‘Your honor, I am innocent’: Carlos Ghosn speaks out after 7 weeks in a Japanese jail

Carlos Ghosn has for the first time given his version of the events that led to his arrest in Tokyo seven weeks ago on suspicion of financial misconduct.

Carlos Ghosn is finally about to tell his version of the events that led to his arrest in Japan nearly two months ago.

“Your honor, I am innocent of the accusations against me,” Ghosn said Tuesday in Tokyo’s District Court. Wearing a dark suit and plastic slippers, the former Nissan (NSANY) chairman told the judge he had been wrongly accused.

Ghosn, who remains chairman and CEO of Renault (RNSDF), had entered the court in handcuffs with a rope around his waist, as is customary for detainees in Japan’s legal system. He was noticeably thinner, with his normally jet black hair graying at the roots.

The global business leader’s spectacular downfall following his arrest in November has shaken the international auto industry and strained the alliance he built between Nissan, Renault and Mitsubishi Motors (MMTOF).

Prosecutors suspect Ghosn of under-reporting his income by tens of millions of dollars and transferring personal investment losses to Nissan.

Ghosn’s version of events

Speaking in court, Ghosn said he had “always acted honorably and legally” and with the knowledge and approval of the appropriate executives inside the company.

Ghosn expressed “love and appreciation for Nissan,” telling the court: “I have dedicated two decades of my life to reviving Nissan. I worked on these goals day and night.”

According to a written version of his remarks that was issued via a representative before Tuesday’s proceedings, Ghosn insisted he had been “unfairly detained based on meritless and unsubstantiated accusations.”

A Brazilian-born French citizen who grew up in Lebanon, Ghosn requested the open hearing at a Tokyo court to seek an explanation on why he has been held so long.

His appearance generated significant public interest, with hundreds of reporters lining up for just a handful of seats inside the court. No photography is permitted during proceedings.

Following Tuesday’s hearing, Ghosn’s legal team will hold a news conference at the Foreign Correspondents’ Club of Japan.

Judge says Ghosn is a flight risk

The auto industry legend has been locked in a Tokyo jail cell since November 19, and the court has already approved a request from prosecutors to extend his detention until January 11.

A judge at Tokyo’s District Court said Tuesday that keeping Ghosn in jail during the investigation was justified because he posed a flight risk.

Ghosn and Nissan were indicted on December 10 on allegations that they under-reported his income by tens of millions of dollars between 2010 and 2015. That charge carries a maximum prison sentence of 10 years. Prosecutors are also investigating allegations that the practice went on for longer and that Ghosn temporarily shifted 1.85 billion yen ($16.6 million) of losses from his private investments onto a Nissan subsidiary in 2008.

In his remarks, Ghosn denied the allegations of under-reporting his income, saying that he “never received any compensation from Nissan that was not disclosed.”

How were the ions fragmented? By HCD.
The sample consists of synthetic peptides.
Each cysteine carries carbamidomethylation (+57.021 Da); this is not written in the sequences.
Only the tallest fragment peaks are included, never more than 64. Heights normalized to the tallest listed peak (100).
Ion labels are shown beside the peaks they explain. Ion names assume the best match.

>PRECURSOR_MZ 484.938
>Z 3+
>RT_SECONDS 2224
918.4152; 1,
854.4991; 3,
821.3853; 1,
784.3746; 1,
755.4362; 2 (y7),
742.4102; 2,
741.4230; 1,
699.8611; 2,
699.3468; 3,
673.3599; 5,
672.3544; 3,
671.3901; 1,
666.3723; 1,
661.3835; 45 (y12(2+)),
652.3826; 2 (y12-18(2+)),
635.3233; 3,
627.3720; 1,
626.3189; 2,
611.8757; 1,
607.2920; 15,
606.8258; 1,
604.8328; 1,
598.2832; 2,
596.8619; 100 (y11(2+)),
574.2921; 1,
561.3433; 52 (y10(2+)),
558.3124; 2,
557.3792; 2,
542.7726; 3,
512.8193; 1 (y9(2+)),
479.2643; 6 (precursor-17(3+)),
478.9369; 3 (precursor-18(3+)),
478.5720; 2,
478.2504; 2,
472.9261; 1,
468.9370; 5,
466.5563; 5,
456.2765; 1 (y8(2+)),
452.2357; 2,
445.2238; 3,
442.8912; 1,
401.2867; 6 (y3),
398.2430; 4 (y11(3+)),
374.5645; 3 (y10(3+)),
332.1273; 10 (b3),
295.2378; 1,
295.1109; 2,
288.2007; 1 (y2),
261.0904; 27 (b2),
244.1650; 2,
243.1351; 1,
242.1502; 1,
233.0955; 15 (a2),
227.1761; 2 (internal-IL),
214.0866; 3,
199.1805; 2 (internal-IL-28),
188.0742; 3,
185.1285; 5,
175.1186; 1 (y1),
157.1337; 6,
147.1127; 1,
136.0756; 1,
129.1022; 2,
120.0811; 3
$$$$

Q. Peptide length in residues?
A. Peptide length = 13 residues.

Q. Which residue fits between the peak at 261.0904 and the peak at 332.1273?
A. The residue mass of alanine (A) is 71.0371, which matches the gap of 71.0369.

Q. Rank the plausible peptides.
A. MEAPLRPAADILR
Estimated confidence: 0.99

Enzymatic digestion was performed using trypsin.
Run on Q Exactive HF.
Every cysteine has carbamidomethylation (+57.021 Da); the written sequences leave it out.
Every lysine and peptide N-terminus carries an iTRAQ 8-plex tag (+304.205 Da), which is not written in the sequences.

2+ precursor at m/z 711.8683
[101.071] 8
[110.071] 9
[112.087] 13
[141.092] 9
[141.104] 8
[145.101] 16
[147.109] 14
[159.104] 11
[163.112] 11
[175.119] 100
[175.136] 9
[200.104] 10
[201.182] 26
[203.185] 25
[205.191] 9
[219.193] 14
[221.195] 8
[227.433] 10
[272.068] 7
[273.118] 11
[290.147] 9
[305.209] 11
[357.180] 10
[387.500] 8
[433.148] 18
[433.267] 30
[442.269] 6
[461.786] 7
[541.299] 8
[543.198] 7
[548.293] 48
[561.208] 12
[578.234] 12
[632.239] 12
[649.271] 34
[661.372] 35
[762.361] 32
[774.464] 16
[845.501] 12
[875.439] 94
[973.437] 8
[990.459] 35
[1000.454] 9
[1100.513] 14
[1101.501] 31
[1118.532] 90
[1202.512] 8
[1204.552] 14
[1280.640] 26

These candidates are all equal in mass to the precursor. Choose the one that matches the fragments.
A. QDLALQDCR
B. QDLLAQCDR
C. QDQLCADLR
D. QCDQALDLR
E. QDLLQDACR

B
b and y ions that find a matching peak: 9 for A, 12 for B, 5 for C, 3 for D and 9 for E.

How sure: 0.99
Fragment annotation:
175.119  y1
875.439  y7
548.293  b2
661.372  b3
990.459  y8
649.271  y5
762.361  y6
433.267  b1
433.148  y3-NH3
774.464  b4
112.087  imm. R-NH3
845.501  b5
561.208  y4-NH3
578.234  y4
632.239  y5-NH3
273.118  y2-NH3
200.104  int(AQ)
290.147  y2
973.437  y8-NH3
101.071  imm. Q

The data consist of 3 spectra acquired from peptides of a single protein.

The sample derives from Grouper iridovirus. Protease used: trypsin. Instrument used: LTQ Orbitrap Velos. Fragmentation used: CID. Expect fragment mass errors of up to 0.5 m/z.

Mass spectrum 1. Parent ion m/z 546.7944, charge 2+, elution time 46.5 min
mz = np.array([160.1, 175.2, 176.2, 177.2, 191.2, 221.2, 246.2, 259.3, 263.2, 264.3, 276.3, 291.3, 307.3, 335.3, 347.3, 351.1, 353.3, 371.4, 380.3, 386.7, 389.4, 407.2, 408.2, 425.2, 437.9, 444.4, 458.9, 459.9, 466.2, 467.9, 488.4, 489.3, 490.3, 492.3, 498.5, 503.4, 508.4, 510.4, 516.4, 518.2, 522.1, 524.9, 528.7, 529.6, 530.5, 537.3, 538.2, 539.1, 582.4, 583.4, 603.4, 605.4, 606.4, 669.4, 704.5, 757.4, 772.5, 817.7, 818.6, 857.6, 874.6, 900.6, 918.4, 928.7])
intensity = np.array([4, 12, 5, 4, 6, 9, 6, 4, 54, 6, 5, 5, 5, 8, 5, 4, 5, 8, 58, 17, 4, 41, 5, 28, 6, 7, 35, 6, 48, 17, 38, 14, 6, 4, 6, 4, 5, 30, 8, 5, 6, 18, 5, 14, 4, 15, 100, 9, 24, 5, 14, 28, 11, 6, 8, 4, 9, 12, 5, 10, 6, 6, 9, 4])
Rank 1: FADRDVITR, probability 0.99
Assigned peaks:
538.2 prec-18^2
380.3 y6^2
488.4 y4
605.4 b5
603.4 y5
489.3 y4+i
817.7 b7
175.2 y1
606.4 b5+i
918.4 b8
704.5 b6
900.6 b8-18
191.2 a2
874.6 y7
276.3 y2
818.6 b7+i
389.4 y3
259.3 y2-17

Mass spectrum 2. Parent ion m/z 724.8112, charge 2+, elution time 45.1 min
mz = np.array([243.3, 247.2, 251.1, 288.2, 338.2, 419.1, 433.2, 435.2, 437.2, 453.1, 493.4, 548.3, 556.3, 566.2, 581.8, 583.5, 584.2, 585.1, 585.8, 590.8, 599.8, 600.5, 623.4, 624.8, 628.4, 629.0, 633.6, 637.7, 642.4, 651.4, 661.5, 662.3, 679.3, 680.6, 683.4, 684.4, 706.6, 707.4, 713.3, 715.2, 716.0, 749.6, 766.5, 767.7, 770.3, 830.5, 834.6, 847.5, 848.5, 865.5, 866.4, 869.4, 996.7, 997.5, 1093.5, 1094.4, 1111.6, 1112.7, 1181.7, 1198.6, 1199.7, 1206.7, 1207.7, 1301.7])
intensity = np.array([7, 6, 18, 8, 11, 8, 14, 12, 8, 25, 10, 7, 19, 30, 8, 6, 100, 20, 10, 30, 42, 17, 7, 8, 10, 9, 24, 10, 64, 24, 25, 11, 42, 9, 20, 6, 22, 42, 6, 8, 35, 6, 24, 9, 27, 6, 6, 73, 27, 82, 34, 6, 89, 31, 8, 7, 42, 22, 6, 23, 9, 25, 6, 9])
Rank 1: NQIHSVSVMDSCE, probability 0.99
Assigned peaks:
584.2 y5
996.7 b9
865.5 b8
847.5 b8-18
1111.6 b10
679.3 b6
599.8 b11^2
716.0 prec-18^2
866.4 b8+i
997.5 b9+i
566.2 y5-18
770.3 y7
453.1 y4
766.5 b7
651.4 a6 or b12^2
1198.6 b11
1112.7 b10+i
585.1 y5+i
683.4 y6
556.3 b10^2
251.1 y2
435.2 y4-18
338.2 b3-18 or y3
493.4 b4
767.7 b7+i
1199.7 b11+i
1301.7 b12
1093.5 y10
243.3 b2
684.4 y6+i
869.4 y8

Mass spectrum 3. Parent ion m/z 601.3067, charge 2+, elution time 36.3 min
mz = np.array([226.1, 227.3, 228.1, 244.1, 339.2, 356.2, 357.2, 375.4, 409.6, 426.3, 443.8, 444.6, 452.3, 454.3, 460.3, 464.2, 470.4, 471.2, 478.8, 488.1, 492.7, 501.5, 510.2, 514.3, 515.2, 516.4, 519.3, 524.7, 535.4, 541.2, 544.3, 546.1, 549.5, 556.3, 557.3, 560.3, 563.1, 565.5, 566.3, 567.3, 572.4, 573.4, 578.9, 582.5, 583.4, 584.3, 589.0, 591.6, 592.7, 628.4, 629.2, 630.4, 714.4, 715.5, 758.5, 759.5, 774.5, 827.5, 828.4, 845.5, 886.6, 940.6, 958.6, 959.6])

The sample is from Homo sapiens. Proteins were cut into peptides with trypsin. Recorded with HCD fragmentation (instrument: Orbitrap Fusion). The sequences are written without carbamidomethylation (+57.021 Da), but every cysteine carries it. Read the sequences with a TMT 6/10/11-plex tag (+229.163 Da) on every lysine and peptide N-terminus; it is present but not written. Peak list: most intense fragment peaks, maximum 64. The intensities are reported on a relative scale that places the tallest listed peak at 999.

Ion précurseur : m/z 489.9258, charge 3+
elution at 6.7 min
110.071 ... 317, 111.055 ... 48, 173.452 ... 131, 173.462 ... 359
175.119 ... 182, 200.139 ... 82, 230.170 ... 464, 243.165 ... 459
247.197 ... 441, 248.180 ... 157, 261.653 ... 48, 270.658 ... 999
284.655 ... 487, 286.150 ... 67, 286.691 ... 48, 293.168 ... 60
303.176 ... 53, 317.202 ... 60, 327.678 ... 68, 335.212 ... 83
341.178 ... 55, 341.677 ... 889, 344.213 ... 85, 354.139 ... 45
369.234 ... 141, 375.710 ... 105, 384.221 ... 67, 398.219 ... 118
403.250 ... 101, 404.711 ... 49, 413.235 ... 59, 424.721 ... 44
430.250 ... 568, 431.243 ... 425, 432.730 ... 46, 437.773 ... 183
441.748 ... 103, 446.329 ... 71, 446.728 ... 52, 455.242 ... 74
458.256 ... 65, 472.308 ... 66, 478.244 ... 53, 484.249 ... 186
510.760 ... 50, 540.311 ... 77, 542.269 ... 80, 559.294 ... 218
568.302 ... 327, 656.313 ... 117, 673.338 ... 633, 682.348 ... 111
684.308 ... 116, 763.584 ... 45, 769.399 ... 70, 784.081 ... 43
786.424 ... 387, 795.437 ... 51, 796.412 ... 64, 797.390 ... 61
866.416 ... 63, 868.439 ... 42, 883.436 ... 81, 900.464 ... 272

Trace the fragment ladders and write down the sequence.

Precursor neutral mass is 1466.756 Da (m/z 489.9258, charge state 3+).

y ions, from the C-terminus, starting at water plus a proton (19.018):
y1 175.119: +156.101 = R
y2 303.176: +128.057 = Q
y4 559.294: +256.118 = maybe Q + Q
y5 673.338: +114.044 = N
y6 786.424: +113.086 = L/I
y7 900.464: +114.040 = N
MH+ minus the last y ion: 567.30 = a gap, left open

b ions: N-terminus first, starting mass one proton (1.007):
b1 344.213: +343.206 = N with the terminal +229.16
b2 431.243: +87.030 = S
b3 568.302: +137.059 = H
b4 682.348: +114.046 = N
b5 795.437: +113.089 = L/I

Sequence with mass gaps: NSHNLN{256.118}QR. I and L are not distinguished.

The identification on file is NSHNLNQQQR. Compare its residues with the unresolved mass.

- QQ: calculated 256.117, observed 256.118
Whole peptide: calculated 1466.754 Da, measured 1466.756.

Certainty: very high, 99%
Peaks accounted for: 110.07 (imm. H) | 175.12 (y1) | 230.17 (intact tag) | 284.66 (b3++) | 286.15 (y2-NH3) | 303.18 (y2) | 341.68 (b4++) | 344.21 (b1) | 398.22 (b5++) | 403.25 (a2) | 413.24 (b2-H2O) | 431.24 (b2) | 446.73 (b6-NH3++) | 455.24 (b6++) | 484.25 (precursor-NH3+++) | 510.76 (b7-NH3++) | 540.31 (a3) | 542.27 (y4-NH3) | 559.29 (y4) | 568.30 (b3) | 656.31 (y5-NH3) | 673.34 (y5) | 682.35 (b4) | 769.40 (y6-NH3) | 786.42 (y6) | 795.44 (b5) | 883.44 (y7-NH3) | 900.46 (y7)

He said that the foreign-exhange contracts that he temporarily transferred to Nissan in 2008 during the height of the financial crisis didn’t result in any loss for the company.

A Nissan spokesman on Tuesday declined to comment specifically on Ghosn’s remarks to the court or the legal proceedings.

“Nissan’s internal investigation uncovered substantial and convincing evidence of misconduct” by Ghosn, the spokesman said. “The company’s investigation is ongoing, and its scope continues to broaden.”

‘The conditions are not very good’

Ahead of Ghosn’s appearance in court, his son spoke out in the French media about his father’s situation.

Anthony Ghosn told French newspaper Journal du Dimanche in an interview published Sunday that his father had lost 22 pounds “because he’s eating three bowls of rice a day. The conditions are not very good.”

“Every day when he wakes up in the detention center, he can tell the prosecutor that he challenges the accusations against him, or on the contrary, he can confess and be released,” Anthony Ghosn told the French weekly newspaper. “For seven weeks, his decision has been quite clear. … He will not give up.”

The case has sparked questions about the Japanese justice system and the ability of prosecutors to keep a person in jail for extended periods of time while investigations continue.

Visits from lawyers, family and friends are strictly controlled by prosecutors in Japan, making it difficult for suspects to establish a defense or give their side of the story to the media.

“They’ll only let him out on the condition he confesses,” Anthony Ghosn told Journal du Dimanche. “He [Carlos Ghosn] doesn’t speak Japanese and the paradox is that the confession they want him to sign is written exclusively in Japanese.”

While in jail, Ghosn has been ousted as chairman of Nissan and Mitsubishi Motors. He remains chairman and CEO of Renault, but the company has assigned his duties to other executives in his absence.

Nissan has said the alleged misconduct was first brought to its attention by a whistleblower. An internal investigation uncovered serious problems, according to the company, which led it to alert authorities in Japan.

Greg Kelly, the former Nissan director accused of helping Ghosn under-report his income, was released from jail in Japan on Christmas Day after being granted bail.

Kelly denies any wrongdoing. His wife said he had been wrongly accused as part of a power grab by Nissan executives targeting Ghosn — an allegation Nissan disputes.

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